Your employees have more than 60,000 thoughts per day and most aren’t directly related to the task at hand.
Only 8 percent of an employees’ brain power goes toward what they are working on. (Source.)
Many distractions get in the way: personal life, other things on their task list, boredom, stress, an upcoming meeting, social media, and even day dreaming. Those factors all can contribute to complacency in the workplace, which can lead to injury and accidents. But can you imagine what would happen if you were able to increase the amount of discretionary thinking and the amount of focus that was going towards your business?
Not only would you likely improve safety, but also employee engagement, or just how connected and committed an employee is to your organization.
Safe Workplaces → Greater Employee Engagement → Safe Workplaces
If employees don’t feel safe or that they can be themselves at work, it takes away from their ability to do their job optimally. “If these employees are overly concerned about potential emotional, mental and/or physical threats, it reduces the level of discretionary effort (or engagement) they can attribute to their job,” says Chris Powell, CEO of Talmetrix, a company that captures and delivers real-time employee feedback and data-driven insights to measure engagement.
“But when employees feel like they belong (fit) within an organization and are empowered to perform and/or execute their role, they take more of active role in supporting and contributing to the workplace in terms of safety, productivity, and the overall culture,” adds Powell, who has had more than 20 years of experience on the front lines of HR, at companies including Scripps Networks Interactive, ING (VOYA), Marriott and Deloitte.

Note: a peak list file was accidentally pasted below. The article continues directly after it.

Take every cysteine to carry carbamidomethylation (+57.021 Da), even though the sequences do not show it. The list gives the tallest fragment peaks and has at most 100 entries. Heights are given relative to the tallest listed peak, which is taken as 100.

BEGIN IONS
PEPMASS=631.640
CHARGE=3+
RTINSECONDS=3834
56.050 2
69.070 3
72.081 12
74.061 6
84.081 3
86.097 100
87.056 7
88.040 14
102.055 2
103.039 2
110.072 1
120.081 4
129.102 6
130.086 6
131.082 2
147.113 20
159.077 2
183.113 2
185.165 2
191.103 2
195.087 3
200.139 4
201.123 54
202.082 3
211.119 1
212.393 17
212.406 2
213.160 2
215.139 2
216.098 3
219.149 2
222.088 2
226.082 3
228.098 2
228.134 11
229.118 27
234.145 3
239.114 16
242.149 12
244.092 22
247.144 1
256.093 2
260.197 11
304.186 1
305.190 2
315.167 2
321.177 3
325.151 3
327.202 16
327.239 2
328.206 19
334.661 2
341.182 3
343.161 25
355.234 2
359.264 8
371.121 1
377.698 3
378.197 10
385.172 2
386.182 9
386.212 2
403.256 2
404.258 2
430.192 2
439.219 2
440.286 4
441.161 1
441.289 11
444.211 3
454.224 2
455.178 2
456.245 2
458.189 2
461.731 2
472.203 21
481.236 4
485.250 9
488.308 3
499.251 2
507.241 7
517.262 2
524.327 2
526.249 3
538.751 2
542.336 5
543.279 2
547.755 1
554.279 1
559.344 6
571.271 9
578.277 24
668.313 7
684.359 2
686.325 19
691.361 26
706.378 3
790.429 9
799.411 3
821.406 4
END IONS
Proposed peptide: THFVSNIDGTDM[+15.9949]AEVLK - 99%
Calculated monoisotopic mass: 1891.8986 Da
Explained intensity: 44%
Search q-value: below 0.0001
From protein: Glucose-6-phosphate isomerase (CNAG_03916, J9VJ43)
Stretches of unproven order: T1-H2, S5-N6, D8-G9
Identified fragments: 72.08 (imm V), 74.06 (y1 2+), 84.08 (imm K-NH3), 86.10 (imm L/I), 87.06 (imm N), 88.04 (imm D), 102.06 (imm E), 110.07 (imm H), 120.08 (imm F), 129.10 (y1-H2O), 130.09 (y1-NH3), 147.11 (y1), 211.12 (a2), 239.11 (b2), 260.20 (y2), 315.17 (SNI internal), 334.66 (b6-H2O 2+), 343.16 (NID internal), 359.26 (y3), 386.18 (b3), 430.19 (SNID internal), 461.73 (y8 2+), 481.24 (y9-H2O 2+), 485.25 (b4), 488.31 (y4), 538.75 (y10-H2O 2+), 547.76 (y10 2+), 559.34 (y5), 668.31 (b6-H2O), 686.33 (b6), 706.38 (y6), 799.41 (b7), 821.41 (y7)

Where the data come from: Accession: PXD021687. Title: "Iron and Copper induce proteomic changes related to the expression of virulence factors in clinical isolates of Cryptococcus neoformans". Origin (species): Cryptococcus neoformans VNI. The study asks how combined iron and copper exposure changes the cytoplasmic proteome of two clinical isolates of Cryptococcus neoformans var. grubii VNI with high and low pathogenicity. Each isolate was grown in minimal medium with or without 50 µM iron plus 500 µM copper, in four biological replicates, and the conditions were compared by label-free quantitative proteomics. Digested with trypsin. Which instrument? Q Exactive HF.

Powell suggests involving employees, and at the very least, proactively communicating with employees, when shaping your workplace safety programs. It’s not always possible, but when it is, the impact is great, he says: “Companies that proactively engage the employee base to shape and inform workplace safety programs, policies and processes tend to see higher levels of engagement and compliance resulting in fewer safety and/or risks issues.”
Provide Room for Input & Feedback
Powell sees companies successfully involve employees by providing ample opportunity for them to provide suggestions and feedback as to how safety can be improved. It’s important to not only provide the opportunity for suggestions but demonstrate that action will be taken to address those suggestions.
“Companies can involve employees in safety investigations to provide them a broader picture of the risks and steps to mitigate safety concerns within a company,” says Powell.
Employers can start by identifying new or expanded opportunities to bring a higher level of transparency to their safety programs. Look for opportunities to improve how you communicate about safety and how you train for safety, too.
“Safety is a Basic Need”
Engagement is a driver of performance and factors closely tied to the bottom line. Productivity, customer satisfaction, profitability, turnover, absenteeism, and even quality are other factors positively impacted by employee engagement.
Employee engagement has a complimentary impact in the workplace: engagement translates to better quality of life and health for employees and customers, just as it cuts down on the number of employee safety incidents.
Likewise, you can’t have engaged employees if you don’t have a safe work environment. On Maslow’s hierarchy of needs, safety is a basic need. If you adapt the hierarchy in regard to the workplace, engagement is a result of fulfilling psychological needs.
Attack Complacency in Your Workplace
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